Half of drink drivers getting off scot-free
MOTORISTS charged with drink driving have a 50/50 chance of getting away with it, shocking new figures reveal.
More than 71,000 drivers have faced drink-driving charges in the past five years -- but road safety chiefs admit they are unable to explain why fewer than 39,000, or just 54.5pc, have been convicted.
And new figures, compiled by the Central Statistics Office from Garda data, show the percentage of drink drivers being convicted has decreased over the last two years -- despite a massive increase in breath testing and in the number of cases being taken by gardai.
The conviction rate for those charged with drink-driving offences dropped from 58pc in 2006 to 47pc in 2007 -- and to under 18pc in the first three months of this year.
This compares to a 91pc conviction rate in England and Wales for the 101,400 motorists charged with drink and drug driving there in 2006.
Road Safety Authority chairman Gay Byrne said the low conviction rate here was a "mystery".
"It seems remarkably low. We are fully aware of the conviction rate and it doesn't make any sense. We can't explain it," he said.
Professor Denis Cusack, head of Medical Bureau of Road Safety, said he has searched for an answer to the low conviction rate for the last four years.
"I raised it at an Oireachtas committee, I raised it at a meeting with the Minister for Transport, purely to say 'Does anybody have an explanation?' So far nobody has come up with an explanation," he said.
Professor Cusack, whose bureau tests every drink-driving sample in the country, said that a 100pc conviction rate would be worrying in any democracy.
"On the other hand, if . . . you're down to a 54.5pc conviction rate, that also raises legitimate questions," he said.
There are 32 different drink driving offences, but four account for the overwhelming majority of drivers convicted in the last five years.
- 24,593 out of 39,420 drivers convicted for failing a breath test (62pc).
- 5,467 out of 10,952 drivers convicted for failing a blood specimen test (50pc).
- 3,611 out of 7,287 drivers convicted for failing a urine specimen test (50pc).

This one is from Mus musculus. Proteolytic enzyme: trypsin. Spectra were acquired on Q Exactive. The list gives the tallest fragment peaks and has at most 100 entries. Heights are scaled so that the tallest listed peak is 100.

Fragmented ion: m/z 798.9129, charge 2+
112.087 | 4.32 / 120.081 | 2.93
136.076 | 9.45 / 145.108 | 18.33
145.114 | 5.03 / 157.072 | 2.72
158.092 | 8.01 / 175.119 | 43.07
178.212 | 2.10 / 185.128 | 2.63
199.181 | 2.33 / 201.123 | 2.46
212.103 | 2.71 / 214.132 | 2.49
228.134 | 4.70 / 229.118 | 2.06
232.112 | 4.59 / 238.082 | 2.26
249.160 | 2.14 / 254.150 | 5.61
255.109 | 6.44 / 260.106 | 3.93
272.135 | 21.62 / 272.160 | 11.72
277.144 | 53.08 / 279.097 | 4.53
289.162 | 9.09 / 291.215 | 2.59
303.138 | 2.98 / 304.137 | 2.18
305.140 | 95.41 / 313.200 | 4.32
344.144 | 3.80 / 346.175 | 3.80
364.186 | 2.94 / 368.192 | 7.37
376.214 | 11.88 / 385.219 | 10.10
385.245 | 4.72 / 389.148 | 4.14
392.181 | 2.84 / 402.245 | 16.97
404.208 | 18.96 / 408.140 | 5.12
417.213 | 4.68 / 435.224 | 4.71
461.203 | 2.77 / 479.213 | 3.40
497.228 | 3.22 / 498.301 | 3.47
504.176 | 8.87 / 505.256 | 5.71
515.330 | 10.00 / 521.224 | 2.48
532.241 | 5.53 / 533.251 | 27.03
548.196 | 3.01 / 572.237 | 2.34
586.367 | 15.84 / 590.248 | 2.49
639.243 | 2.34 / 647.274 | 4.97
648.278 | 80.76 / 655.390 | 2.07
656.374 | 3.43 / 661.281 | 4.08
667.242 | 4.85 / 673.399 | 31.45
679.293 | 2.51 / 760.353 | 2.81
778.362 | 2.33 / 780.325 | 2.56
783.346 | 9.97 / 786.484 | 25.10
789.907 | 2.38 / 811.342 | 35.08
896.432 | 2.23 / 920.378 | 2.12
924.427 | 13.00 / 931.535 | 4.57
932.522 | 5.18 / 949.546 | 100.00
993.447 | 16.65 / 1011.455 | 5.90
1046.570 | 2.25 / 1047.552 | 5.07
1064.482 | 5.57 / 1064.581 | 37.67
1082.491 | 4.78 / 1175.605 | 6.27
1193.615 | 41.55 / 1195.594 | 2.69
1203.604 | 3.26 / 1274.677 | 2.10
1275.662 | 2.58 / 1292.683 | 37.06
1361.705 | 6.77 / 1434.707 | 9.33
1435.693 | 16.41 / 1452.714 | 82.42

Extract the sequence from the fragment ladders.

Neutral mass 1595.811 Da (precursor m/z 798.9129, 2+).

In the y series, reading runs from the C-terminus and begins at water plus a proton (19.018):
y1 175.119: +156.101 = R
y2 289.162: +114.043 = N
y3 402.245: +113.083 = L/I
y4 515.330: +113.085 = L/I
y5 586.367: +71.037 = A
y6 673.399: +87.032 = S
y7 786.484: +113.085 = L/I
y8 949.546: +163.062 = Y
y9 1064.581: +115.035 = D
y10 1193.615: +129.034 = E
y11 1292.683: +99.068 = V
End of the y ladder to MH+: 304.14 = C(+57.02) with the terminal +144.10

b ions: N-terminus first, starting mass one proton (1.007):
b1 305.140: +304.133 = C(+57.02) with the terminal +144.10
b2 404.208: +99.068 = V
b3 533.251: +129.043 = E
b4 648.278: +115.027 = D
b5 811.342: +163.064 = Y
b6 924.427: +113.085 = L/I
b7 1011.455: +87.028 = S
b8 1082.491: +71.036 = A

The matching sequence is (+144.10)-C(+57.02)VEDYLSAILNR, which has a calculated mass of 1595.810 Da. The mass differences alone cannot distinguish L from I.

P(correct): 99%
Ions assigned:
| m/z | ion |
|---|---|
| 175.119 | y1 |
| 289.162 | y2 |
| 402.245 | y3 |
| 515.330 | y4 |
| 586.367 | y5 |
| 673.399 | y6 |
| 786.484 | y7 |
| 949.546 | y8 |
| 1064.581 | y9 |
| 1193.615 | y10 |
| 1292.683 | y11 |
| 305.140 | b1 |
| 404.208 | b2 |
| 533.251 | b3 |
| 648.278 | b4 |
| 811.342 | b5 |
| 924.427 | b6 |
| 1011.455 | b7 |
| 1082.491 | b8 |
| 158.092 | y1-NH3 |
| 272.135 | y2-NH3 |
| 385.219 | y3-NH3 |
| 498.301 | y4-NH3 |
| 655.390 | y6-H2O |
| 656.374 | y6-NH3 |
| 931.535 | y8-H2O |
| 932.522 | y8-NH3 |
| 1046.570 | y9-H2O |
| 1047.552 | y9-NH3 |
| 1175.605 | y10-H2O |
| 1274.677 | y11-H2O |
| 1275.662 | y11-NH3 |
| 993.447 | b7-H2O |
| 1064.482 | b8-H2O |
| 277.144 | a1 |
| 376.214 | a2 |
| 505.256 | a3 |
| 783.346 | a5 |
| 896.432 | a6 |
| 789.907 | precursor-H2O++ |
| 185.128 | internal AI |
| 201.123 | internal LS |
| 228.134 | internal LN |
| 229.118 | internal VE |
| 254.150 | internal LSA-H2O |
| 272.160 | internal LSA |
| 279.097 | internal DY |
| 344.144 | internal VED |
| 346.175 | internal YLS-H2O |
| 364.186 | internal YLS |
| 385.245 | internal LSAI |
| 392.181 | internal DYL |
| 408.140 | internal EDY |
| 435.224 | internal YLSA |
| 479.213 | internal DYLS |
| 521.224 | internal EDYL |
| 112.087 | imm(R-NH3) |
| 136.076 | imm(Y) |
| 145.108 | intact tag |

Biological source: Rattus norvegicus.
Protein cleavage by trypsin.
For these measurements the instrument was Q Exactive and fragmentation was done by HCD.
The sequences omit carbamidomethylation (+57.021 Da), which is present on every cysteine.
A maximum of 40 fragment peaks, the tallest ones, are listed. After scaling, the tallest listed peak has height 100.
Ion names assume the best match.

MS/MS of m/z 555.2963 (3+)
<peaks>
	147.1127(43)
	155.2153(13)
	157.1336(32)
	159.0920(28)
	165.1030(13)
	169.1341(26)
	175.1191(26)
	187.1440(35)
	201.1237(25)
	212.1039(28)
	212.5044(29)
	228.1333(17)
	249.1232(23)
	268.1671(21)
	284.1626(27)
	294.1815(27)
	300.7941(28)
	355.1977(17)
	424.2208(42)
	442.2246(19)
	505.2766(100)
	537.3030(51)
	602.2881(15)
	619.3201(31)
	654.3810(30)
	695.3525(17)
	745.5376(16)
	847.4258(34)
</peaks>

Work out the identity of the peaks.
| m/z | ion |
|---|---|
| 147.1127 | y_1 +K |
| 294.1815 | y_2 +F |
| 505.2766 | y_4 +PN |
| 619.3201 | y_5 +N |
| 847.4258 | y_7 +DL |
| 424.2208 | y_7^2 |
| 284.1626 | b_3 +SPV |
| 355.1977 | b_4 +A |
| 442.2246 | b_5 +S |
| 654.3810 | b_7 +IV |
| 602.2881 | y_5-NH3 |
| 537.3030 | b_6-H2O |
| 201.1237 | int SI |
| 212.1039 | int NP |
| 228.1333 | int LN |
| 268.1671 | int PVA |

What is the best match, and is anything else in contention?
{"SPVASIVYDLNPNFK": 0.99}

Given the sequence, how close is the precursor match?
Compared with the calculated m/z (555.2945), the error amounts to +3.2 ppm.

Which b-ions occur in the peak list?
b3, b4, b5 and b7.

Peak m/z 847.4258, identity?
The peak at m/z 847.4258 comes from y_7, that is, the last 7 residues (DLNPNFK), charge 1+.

- 1,182 out of 4,997 drivers convicted for not providing a specimen (24pc).
It has been suggested that the low conviction rate is due to solicitors and barristers seeking to exploit legal loopholes on behalf of their clients.
And although charges or summonses were issued in more than 71,000 cases here over the past five years, it is not known how many of those drivers are ending up in court.
The Central Statistics Office (CSO) said it had compiled the figures by checking the Garda's Pulse computer system to compare number of Garda proceedings (charges or summonses) against drink drivers with the number of convictions.
Strict checks were used to ensure that drink drivers were not "double counted".
Labour transport spokesman Tommy Broughan, who obtained the figures, said he was "seriously concerned" about the conviction rate.
"It's very low compared to the amount of people the gardai clearly believed were under the influence," he said.
The figures register just 69 proceedings for drug driving over the past five years, with 16 convicted -- a conviction rate of 23pc. Mr Byrne said little progress could be made on this issue due to the lack of mobile testing equipment.
"There is no breathalyser so far that will detect drugs or differentiate between drugs on a driver's breath. The guy in the world somewhere who is working on such a machine will make millions," he said.
Assistant Commissioner Eddie Rock, who heads the Garda Traffic Corps, said he would like to examine the conviction figures in detail.
"I think there are issues that certainly need to be drilled down into to see what exactly is happening," he said.
But he pointed out that the introduction of random breath testing, in August 2006, had "significantly changed" the culture of drink driving.
"There's a reduction of 31 deaths today as opposed to this time last year. None of us are living in a bubble -- we all know the attitude to drink driving has changed," he said.